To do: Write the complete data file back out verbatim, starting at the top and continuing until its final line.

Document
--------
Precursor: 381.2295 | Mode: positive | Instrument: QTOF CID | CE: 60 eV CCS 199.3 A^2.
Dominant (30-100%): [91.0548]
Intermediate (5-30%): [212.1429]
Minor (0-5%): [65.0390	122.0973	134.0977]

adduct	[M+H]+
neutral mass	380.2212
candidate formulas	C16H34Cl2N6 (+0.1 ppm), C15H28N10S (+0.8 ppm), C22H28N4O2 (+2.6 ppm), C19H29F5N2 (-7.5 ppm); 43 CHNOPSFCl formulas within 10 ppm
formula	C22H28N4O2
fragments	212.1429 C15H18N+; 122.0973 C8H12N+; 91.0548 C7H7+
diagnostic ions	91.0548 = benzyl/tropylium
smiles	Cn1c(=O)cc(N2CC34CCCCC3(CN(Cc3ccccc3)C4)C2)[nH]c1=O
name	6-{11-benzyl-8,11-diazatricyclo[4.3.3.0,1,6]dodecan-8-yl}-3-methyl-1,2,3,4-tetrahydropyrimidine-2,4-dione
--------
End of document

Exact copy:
Precursor: 381.2295 | Mode: positive | Instrument: QTOF CID | CE: 60 eV CCS 199.3 A^2.
Dominant (30-100%): [91.0548]
Intermediate (5-30%): [212.1429]
Minor (0-5%): [65.0390	122.0973	134.0977]

adduct	[M+H]+
neutral mass	380.2212
candidate formulas	C16H34Cl2N6 (+0.1 ppm), C15H28N10S (+0.8 ppm), C22H28N4O2 (+2.6 ppm), C19H29F5N2 (-7.5 ppm); 43 CHNOPSFCl formulas within 10 ppm
formula	C22H28N4O2
fragments	212.1429 C15H18N+; 122.0973 C8H12N+; 91.0548 C7H7+
diagnostic ions	91.0548 = benzyl/tropylium
smiles	Cn1c(=O)cc(N2CC34CCCCC3(CN(Cc3ccccc3)C4)C2)[nH]c1=O
name	6-{11-benzyl-8,11-diazatricyclo[4.3.3.0,1,6]dodecan-8-yl}-3-methyl-1,2,3,4-tetrahydropyrimidine-2,4-dione